The report of the accepting party's intention to adopt spells out how the child came into the care of the accepting party. The report must be filed within thirty days after the accepting party received physical care of the child.

Once the filings are made by both parties, the Court of Common Pleas judge schedules a hearing and ensures that the biological parent has at least 10 days' notice of the proceeding. The parent relinquishing custody is required to attend the hearing, and most judges wish to question the parent to satisfy the court that he/she fully understands that the child no longer will be his/hers.

But what of the other parent, you ask?

The court will provide notice of the hearing to the other parent. If an individual has been identified as the father of the child, but has not acknowledged paternity, and paternity has not been established, he is known as the "putative father." The putative father must also be notified and invited to testify in court. Importantly, if the putative father does not appear at the hearing to object to the termination of his parental rights, or he does not file a written objection, and he has not filed either an acknowledgment of paternity, or a claim of paternity, the court may terminate his parental rights at the hearing as well.

In both cases, biological fathers, whether they acknowledge paternity or not, are given every opportunity to have their say in court before their parental rights are terminated.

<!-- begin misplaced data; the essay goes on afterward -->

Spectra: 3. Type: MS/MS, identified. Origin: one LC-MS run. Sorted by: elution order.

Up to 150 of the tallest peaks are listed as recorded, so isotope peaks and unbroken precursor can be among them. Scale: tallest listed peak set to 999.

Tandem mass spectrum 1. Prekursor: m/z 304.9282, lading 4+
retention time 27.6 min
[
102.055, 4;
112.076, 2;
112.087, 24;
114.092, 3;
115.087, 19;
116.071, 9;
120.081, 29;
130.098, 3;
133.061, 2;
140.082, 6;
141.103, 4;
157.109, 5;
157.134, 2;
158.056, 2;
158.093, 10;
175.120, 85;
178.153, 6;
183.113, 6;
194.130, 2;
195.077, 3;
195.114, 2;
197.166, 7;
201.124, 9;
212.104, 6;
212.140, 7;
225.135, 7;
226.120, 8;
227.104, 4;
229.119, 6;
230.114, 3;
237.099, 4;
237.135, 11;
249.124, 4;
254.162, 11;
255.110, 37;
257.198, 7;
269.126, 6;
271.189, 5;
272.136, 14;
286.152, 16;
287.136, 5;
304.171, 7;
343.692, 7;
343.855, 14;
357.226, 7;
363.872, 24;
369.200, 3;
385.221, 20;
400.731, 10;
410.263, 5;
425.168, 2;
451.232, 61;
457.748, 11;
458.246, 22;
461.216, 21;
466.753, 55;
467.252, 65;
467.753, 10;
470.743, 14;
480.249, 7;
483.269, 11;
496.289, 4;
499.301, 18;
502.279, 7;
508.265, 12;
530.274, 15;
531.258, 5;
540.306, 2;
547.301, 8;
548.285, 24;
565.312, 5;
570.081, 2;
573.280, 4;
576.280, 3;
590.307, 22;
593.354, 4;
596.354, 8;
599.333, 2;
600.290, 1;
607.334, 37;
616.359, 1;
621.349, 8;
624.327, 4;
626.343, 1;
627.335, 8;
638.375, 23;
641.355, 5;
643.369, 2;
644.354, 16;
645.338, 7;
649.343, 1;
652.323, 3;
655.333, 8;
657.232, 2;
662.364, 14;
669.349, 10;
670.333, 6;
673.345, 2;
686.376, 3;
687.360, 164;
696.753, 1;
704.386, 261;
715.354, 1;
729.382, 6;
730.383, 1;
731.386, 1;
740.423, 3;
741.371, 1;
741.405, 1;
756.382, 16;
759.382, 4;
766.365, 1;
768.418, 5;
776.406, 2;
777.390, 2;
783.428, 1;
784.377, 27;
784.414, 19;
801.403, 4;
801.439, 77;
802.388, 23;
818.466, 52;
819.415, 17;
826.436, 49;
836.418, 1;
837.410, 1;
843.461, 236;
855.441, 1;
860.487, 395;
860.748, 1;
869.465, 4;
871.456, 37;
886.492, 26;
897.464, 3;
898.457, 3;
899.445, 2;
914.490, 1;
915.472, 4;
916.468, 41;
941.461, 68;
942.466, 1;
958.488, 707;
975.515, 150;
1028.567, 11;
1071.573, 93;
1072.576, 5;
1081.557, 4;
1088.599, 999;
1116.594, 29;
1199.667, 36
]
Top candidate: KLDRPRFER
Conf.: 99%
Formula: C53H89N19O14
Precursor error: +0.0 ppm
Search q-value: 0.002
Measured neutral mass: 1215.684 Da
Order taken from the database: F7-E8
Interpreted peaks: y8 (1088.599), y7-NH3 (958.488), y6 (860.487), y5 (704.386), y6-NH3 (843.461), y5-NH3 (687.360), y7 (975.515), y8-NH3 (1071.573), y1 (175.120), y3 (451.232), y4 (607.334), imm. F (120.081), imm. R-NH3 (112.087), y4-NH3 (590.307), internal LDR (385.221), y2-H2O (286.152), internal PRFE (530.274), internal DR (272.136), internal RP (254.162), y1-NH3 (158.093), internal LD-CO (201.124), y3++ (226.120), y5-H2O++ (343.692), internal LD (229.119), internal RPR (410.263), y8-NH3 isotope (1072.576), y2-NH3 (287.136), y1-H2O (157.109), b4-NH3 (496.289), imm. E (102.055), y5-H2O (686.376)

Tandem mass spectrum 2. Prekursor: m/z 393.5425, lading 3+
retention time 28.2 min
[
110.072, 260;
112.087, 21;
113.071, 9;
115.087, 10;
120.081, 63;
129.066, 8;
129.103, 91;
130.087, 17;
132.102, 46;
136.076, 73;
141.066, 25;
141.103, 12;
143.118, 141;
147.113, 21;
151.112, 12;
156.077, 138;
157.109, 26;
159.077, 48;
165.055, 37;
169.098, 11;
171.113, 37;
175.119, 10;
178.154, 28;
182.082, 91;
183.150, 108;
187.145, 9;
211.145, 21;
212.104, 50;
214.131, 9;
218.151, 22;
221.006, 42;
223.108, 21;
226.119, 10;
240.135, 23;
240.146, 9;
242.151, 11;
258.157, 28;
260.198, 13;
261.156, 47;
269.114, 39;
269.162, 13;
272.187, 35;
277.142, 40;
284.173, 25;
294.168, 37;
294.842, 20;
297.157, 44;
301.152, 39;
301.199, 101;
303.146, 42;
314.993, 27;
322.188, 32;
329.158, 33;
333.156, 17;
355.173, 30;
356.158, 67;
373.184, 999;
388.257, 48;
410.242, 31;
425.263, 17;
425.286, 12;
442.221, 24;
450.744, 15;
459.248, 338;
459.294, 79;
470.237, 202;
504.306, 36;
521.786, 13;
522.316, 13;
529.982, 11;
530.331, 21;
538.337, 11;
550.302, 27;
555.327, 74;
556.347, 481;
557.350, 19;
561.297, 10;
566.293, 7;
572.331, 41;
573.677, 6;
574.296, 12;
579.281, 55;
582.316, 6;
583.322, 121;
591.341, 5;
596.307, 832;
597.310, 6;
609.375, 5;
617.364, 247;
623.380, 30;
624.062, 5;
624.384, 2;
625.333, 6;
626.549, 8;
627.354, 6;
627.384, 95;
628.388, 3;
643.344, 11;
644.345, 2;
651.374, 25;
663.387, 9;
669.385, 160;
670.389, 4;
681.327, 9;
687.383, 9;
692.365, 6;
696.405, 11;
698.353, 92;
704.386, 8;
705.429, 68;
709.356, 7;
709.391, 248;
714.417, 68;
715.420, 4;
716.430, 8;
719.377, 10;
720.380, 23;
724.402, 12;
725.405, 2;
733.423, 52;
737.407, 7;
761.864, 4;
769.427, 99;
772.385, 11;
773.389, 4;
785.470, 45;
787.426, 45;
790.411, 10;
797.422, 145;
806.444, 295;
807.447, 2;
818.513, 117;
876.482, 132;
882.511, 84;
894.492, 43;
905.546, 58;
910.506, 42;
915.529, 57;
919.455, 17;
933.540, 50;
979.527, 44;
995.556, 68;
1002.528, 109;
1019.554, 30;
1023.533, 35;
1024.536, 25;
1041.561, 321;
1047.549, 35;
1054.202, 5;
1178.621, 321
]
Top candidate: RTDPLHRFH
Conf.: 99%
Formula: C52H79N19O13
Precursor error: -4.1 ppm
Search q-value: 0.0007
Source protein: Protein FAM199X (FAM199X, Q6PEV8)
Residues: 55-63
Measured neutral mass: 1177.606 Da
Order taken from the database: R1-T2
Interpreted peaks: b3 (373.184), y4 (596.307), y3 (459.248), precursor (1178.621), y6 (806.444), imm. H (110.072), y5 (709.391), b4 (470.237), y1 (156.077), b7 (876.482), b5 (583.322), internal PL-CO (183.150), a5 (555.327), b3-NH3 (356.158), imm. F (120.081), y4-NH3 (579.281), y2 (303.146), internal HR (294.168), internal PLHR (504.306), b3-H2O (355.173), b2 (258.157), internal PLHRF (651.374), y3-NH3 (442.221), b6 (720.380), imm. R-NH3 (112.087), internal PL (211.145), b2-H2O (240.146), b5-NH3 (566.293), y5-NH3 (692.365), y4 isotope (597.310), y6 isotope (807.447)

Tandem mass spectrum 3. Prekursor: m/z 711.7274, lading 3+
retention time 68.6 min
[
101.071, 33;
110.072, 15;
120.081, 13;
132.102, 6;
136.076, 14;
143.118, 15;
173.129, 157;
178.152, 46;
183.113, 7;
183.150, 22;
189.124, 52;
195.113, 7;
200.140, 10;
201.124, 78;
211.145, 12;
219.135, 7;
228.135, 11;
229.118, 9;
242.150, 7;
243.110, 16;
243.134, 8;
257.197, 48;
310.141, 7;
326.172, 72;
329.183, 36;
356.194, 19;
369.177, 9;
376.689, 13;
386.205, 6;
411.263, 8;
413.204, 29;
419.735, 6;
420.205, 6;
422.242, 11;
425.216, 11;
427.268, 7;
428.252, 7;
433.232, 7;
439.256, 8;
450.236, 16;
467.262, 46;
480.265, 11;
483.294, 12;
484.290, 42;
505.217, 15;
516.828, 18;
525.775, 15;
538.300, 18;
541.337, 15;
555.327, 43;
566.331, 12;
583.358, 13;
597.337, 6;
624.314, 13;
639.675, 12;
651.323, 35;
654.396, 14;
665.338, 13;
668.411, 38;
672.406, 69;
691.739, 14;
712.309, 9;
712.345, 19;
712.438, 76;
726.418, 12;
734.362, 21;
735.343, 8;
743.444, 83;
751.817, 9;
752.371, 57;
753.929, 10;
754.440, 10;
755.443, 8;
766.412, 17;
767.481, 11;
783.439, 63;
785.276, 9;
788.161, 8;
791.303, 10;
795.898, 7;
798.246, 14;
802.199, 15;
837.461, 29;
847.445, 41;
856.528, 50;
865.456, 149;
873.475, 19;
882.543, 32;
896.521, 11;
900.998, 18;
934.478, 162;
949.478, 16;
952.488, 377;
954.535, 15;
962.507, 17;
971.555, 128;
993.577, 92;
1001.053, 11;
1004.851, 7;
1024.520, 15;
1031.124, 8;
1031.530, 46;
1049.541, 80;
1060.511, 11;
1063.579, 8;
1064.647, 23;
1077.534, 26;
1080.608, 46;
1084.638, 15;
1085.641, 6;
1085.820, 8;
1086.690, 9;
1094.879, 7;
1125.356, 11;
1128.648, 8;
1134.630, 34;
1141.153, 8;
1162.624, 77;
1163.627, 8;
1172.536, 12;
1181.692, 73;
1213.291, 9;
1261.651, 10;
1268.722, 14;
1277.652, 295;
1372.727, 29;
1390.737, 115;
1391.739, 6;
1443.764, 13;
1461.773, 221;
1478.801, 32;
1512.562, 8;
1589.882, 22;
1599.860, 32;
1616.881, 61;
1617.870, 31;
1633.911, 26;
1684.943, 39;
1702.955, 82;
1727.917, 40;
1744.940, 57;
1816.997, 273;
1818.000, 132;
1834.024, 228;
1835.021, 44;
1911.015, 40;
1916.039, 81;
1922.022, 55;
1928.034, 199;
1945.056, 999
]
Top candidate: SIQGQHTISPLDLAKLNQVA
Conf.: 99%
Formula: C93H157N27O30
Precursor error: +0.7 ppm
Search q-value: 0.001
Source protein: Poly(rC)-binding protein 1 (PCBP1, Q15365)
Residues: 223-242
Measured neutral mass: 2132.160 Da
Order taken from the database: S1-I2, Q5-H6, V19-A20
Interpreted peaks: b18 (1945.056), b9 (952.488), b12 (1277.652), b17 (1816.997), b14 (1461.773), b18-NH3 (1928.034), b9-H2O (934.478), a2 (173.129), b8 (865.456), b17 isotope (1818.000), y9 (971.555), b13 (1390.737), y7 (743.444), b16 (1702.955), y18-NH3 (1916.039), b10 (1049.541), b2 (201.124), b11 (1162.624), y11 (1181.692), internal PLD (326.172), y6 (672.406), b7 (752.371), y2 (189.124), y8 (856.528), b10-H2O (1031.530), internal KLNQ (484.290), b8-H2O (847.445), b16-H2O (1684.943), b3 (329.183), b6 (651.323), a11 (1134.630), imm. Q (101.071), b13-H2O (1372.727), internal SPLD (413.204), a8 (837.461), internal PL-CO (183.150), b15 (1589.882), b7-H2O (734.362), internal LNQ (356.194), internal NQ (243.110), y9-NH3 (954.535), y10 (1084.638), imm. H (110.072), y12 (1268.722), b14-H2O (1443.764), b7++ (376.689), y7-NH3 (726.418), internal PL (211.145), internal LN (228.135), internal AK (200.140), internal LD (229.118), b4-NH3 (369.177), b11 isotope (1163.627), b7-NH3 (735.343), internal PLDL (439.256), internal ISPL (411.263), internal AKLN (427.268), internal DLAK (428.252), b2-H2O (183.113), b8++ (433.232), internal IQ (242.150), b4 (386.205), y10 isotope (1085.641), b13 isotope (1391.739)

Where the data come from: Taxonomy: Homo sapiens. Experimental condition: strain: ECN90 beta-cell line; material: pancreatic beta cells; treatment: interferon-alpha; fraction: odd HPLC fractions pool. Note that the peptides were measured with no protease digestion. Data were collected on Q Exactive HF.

In cases where the biological parent of the child is under 18, his/her parents are notified of the court hearing as well. However, the parents' permission is not required for the mother or father of the child to file an initial petition to relinquish parental rights, regardless of age.

At the hearing, grandparents of the child may testify before the court, as they may have legal standing to seek certain types of custodial rights to the child.

Typically, though, when a biological parent reaches his/her decision to voluntarily relinquish his/her parental rights to a child, the legal proceedings move along quickly, and the adoption officially forming a new family occurs in short order.

Before and after

At the conclusion of the hearing, which is carried out in private with no media or members of the public present, the judge enters a decree. With it, the biological parent's parental rights are terminated, and along with them, any further responsibilities for the child.

Going forward, it is up to the biological parent whether he/she files any further information with the Department of Public Welfare, should the child ever seek to know more about him/her. At the very least, biological parents are encouraged to file family health information that could prove useful in protecting the child from disease or illness.

Voluntarily relinquishing parental rights is never something to be entered into lightly. But it can be beneficial, especially for the child who gains from a new beginning.

It's why, as a family law attorney, I always welcome the opportunity to assist biological parents and new families with the legal miracle of adoption.

Please let me know if ever I can assist you and the child you love.